Conclusions

In participant with T2DM treated with oral antihyperglycemic agents hypoglycemia based on the blood glucose cut-off value of 3.9 mmol/L was more prevalent, but with less nocturnal hypoglycemia. Sulfonylurea therapy was not risk factor for hypoglycemia regardless of cut-off value. In participants having hypoglycemia based on the blood glucose cut-off value of 3.0 mmol/L some other possible factors were identified related to concomitant therapy, nutrition and daily habits.

Trial registration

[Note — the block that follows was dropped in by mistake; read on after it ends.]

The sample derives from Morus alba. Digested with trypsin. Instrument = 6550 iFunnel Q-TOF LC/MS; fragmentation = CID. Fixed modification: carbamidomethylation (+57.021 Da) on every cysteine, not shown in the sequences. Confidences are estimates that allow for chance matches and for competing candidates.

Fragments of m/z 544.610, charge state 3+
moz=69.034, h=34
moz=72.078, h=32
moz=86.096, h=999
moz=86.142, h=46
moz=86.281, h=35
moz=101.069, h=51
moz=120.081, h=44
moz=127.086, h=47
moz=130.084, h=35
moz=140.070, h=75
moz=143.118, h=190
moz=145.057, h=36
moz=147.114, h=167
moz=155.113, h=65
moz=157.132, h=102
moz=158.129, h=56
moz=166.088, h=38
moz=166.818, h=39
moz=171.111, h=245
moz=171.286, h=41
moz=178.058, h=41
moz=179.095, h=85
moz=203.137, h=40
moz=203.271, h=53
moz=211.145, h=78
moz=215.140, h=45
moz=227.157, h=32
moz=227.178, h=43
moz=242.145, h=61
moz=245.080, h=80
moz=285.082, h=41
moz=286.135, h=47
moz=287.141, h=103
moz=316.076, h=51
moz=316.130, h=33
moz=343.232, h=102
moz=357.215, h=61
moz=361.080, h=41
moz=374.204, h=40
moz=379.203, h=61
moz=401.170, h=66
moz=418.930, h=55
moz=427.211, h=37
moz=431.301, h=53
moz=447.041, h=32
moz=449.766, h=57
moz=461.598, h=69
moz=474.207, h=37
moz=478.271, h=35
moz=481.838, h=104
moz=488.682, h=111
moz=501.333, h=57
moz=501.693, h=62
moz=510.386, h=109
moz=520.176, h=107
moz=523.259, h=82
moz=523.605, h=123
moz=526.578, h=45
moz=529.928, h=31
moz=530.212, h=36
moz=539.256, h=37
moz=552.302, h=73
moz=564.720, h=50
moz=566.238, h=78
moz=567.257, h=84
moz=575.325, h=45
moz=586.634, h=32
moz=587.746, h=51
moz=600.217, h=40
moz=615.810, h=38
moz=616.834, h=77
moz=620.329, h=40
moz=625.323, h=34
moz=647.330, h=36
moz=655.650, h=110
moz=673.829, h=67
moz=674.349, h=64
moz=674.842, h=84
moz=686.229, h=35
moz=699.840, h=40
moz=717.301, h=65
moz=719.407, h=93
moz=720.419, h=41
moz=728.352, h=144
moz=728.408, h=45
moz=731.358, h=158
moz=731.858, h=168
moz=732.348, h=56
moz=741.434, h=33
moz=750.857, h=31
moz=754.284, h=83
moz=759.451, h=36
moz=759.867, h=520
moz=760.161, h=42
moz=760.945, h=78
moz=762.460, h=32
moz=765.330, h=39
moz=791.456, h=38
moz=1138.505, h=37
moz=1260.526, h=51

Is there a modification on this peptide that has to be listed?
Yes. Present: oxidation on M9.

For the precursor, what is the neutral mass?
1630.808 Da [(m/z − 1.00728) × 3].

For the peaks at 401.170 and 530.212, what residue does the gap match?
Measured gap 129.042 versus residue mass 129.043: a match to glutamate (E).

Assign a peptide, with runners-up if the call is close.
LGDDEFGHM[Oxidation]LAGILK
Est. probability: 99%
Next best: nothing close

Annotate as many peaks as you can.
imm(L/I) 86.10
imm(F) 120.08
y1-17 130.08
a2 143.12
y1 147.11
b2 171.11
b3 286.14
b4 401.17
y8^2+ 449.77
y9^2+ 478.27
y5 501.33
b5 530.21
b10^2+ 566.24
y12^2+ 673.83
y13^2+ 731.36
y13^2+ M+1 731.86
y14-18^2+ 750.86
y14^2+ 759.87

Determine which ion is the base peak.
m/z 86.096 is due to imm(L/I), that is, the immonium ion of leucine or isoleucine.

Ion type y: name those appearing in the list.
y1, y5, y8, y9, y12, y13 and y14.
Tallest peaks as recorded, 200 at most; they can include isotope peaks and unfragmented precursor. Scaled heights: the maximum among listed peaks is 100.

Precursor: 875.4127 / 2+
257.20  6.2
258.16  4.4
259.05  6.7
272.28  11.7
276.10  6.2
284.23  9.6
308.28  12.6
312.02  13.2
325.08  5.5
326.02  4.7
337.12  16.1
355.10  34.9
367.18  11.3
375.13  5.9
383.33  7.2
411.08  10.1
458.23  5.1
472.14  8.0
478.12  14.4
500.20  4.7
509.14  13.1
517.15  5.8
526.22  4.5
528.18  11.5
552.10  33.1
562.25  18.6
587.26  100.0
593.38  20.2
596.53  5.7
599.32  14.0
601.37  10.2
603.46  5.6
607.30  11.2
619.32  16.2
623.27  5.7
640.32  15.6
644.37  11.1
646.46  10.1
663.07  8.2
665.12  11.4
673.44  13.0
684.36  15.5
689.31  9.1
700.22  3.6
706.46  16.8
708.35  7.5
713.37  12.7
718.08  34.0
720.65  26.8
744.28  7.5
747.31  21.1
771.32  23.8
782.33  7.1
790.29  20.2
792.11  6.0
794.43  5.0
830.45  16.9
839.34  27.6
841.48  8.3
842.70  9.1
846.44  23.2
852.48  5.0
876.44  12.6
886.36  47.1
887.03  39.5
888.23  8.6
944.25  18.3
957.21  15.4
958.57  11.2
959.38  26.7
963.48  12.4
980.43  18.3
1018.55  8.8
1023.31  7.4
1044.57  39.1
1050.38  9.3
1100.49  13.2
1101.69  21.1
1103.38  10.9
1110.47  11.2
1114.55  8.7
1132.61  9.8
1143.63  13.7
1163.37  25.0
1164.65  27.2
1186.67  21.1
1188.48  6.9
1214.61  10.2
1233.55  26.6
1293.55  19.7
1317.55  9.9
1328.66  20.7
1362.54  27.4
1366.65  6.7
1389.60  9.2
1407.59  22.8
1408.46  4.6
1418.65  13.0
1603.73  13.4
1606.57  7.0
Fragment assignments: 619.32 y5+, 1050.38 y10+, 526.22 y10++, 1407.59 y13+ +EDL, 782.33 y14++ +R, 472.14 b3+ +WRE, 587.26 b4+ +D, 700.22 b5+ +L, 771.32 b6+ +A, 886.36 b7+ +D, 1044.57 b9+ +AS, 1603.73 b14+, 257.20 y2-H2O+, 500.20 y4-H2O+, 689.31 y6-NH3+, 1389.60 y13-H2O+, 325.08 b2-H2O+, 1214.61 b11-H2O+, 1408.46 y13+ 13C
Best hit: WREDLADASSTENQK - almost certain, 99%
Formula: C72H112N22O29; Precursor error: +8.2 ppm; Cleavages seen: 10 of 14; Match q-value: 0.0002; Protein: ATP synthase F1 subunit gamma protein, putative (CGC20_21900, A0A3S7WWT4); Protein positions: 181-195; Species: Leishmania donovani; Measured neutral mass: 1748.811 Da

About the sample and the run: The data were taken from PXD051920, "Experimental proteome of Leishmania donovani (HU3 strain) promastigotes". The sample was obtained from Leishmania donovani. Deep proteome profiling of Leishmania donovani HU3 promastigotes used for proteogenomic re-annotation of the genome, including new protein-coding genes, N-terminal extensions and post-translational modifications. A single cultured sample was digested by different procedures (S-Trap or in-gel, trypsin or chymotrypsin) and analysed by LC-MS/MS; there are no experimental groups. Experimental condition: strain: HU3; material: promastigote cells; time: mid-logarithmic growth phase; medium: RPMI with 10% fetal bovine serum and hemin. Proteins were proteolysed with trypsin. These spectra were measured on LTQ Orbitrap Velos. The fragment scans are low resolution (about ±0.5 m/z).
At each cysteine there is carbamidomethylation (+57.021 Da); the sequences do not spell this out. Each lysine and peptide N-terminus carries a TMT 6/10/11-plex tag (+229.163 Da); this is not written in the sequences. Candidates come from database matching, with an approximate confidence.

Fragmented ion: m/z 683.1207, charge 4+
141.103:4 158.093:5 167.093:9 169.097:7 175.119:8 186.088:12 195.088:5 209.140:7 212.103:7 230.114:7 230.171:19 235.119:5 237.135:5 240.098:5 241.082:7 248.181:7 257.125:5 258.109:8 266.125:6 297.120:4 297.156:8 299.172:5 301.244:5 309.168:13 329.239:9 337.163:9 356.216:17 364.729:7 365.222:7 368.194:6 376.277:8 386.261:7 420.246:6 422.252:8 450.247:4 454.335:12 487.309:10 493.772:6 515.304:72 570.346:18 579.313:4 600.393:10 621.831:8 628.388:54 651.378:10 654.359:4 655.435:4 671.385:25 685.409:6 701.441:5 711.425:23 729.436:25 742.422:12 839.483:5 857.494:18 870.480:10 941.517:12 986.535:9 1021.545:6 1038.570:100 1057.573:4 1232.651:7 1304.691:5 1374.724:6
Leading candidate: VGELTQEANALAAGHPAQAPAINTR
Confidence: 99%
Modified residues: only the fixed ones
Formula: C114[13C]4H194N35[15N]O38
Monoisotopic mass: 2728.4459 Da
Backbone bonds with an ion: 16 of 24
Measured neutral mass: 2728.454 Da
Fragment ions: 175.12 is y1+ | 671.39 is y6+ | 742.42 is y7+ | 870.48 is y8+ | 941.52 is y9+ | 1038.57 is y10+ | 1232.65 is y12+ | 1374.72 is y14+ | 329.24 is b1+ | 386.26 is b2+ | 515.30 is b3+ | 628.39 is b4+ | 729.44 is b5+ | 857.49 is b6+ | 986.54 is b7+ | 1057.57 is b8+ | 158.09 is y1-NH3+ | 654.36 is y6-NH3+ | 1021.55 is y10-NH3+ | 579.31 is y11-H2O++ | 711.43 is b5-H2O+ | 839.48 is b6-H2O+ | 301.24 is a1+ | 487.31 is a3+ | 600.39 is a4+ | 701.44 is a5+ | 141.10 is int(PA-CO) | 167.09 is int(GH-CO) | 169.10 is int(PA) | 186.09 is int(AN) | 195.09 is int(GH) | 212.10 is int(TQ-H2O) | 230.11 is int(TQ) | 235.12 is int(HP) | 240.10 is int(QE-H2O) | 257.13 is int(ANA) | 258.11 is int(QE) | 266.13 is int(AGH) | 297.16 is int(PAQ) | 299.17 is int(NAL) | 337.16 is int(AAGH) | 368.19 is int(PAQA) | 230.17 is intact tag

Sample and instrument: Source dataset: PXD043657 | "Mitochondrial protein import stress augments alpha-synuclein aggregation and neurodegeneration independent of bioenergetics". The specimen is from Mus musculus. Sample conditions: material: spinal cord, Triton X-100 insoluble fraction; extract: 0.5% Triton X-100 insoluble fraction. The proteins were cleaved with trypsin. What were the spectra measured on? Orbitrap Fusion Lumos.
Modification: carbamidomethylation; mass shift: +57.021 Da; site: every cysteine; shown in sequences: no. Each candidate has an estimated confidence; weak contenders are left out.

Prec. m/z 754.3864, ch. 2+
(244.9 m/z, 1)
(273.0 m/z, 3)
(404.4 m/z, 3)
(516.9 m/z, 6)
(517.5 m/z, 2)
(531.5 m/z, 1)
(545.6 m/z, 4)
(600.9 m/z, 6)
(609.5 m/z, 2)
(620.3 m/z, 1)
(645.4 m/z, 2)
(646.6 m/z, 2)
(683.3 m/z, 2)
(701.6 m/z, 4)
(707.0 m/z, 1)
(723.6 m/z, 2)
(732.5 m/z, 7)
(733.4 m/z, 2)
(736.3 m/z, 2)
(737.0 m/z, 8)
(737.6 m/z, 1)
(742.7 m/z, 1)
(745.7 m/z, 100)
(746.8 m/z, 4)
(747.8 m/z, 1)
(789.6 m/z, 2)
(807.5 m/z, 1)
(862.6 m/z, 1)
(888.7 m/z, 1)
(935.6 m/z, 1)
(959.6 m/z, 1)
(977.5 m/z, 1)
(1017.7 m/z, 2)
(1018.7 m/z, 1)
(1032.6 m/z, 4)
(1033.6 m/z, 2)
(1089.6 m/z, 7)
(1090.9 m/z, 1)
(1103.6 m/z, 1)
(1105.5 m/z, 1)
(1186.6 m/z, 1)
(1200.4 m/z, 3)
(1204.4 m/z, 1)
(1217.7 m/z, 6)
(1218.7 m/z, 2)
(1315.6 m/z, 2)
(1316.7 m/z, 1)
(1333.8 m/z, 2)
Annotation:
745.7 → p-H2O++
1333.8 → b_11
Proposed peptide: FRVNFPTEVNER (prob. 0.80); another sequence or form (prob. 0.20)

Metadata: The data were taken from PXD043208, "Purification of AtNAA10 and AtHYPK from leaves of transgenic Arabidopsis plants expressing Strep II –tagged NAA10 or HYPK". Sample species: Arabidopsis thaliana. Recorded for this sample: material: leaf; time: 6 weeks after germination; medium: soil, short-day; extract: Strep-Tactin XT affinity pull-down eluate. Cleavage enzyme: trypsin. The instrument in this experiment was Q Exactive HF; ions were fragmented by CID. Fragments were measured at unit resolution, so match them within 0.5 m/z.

ClinicalTrials.gov Identifier: NCT03253237.

Peer Review reports

Background

Continuous glucose monitoring (CGM) involves the use of an electrochemical enzymatic sensor to measure glucose in the interstitial fluid at regular intervals to provide valuable information in individuals with glycemic disturbances. The international consensus guidelines for utilizing, interpreting, and reporting CGM data state that self-monitoring of blood glucose (SMBG) is helpful in many patients, albeit with several limitations. In cases with discrepancies between the actual glycated hemoglobin (hemoglobin A1C) levels and values obtained using SMBG, CGM should be used. According to the International Consensus on Use of Continuous Glucose Monitoring statement, CGM data should be used to assess variations in hypoglycemia and glucose [1].